My choice ultimately fell on a digital outfit consisting of a sweatshirt and white patent pants. Cost: 55 euros – Shipping costs were logically none. Normally, I would have received the finished picture by e-mail after one or two working days. In my case, however, due to "technical difficulties" it took about a week and a half longer – annoying.

The result: my digital look

At first glance, the digital look is convincing.
At first glance, digital look has üconvinced mePhoto: Tikbow

When the mail finally arrived, my first thought was: the pants are already eye-catching. Overall, though, I already liked the end result. If it were real clothing, I would wear the sweater and pants beyond the digital world. On closer inspection, however, I gradually noticed details that revealed the pants and top to be fake. Thus, the fabric of both garments looked quite matte on my photo, quite different from the website. My white bottom really didn’t look like patent pants in the picture. What I also didn’t like was the low-waist fit of the pants. But: Unlike physical clothing, I couldn’t just pull the pants up or send them back. My sister also immediately noticed a discrepancy: "Your right hand looks so dark", she said. True. My index finger in particular was dark as hell. However, I attributed this flaw to myself. Positioning the hand on the waist was probably not the best idea for my digital clothing photo.

Digital Clothing – yes or no? My conclusion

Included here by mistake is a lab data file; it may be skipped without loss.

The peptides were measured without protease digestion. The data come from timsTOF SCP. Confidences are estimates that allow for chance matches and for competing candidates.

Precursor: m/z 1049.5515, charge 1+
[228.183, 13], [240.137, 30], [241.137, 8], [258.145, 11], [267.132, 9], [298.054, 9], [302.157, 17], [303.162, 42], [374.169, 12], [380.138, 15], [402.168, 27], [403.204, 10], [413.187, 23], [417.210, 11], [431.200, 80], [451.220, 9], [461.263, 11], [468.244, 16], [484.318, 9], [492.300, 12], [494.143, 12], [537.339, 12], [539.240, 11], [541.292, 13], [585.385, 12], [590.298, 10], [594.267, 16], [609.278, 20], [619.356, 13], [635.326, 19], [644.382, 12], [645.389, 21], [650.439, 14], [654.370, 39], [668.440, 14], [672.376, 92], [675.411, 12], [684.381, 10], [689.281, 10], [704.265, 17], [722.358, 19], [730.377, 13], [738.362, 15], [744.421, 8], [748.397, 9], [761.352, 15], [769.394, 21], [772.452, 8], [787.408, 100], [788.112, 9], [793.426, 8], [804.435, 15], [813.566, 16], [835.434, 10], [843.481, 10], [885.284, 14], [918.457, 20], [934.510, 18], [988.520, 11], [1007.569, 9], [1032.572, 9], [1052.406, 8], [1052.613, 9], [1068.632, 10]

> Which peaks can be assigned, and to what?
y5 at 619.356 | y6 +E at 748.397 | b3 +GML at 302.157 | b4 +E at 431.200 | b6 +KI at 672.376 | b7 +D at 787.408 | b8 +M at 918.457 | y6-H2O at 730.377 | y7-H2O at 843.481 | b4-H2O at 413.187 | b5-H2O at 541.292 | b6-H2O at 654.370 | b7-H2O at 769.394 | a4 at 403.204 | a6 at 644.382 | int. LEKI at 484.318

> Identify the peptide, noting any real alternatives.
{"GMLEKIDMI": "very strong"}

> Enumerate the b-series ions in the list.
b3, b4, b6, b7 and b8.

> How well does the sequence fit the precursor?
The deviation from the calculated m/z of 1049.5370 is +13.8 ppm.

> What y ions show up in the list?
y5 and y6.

In my opinion, digital fashion has the potential to draw more attention to the issue of sustainable clothing – which is of course great. I also see a big advantage in the fact that users can try out looks that they wouldn’t or couldn’t wear in real life, and without having to produce anything extra for it. I also like the almost infinite range of styling options and the creativity and work of the digital fashion designers. The principle of Digital Clothing is fun – but of course I also found one or the other snag in my test.

I already started with the photo. Since I didn’t have a picture that even came close to the requirements, I took a new picture. To give this photo into foreign hands was already a little bit unpleasant, because I had to pose on the picture according to the requirements in clothes, in which I would not feel comfortable in the Öffentlichkeit. Second drawback was the price. 55 dollars for a photo – not exactly a bargain. For that money I could have bought real clothes and actually worn them. And: Since I don’t wear my clothes privately just for a photo, the incentive to dress digitally was and is rather low anyway.

But for influencers, for example, who earn their money with photos in different looks, the concept of digital fashion makes sense in my opinion. At least it’s going in the right direction in terms of sustainability. However, it would be even better if social media were more conscious of real clothing and consumption. That means saying goodbye to the throwaway mentality, wearing clothes more than once, and shopping more sustainably.